: Try Not to Worry, Dr. Leopold :
an excerpt by Joann Kobin
Elaine McHugh, his noon hour patient on Wednesday, has gone to an African Violet convention in Atlantic City, left the home she shared with her mother, ventured far afield, and returned victorious. “I’ve met someone, Dr. Leopold,” she says, her face aglow with good news. He can feel his own heart quicken, a flush of anticipation. I’ve met someone. Knowing how evanescent new relationships can be, however, he moderates his pleasure: if he allows himself to want love and marriage for Elaine McHugh, he’ll end up sounding just like her mother. Still, does he feel pleased with the direction of the therapeutic work? Yes he does! Does he feel skillful and insightful and a tiny bit wise? You bet! Does he feel hopeful that Elaine McHugh will move out of her mother’s house, leave her job at the Registry of Motor Vehicles, and expand her social horizons? Yes, honestly, he does, but he diverts himself from thinking any further about Elaine McHugh and the happy future he’s presumably helping her to have. It makes him feel too good.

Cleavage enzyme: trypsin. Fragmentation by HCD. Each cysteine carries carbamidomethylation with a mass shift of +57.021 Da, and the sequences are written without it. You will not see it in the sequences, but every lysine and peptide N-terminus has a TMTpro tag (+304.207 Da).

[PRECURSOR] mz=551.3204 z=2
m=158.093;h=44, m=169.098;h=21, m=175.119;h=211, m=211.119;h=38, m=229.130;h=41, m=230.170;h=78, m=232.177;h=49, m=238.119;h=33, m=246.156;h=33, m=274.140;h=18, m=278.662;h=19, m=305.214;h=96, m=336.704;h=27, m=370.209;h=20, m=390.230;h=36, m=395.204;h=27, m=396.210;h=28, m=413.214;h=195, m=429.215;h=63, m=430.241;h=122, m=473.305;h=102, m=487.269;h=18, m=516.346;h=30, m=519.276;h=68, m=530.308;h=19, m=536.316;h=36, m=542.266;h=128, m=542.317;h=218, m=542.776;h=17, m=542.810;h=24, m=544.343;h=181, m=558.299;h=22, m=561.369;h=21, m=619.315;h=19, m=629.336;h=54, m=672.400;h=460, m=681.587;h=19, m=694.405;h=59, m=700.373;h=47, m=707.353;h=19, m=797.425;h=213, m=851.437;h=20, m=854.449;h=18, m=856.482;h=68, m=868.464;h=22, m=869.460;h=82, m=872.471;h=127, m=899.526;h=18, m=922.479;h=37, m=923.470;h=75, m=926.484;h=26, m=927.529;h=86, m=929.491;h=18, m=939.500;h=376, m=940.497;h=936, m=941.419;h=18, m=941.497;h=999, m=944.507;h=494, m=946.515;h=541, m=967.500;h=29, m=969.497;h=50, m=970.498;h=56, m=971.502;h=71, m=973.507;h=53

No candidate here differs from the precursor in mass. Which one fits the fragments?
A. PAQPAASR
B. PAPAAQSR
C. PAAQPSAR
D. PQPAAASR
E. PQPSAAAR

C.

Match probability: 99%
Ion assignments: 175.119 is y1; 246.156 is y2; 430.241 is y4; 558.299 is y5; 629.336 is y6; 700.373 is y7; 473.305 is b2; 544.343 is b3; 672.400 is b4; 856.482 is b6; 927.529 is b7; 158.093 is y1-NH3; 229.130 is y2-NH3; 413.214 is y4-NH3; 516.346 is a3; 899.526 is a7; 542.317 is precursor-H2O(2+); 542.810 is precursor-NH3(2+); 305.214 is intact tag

With two hours to spare before his next patient, he’s on his way to meet Curt Linscott, a child psychiatrist new to the area, for a swim and then lunch at the health club, which Lisa, his wife, encouraged him to join after his big 60th birthday bash. When he gets there – no sign of Linscott. There are two people swimming laps whom he recognizes: psychotherapists – social workers or psychologists, he’s not sure – who’ve sent their clients to him for medication. It’s something he occasionally does but prefers not to. He’s not comfortable prescribing meds to people he hasn’t himself seen over a period of time, and rebels against the idea of a steady diet of pills for kids and teenagers or the knee-jerk use of anti-depressants for everyone; he occasionally does it because he doesn’t want to jeopardize the good graces of his referral network.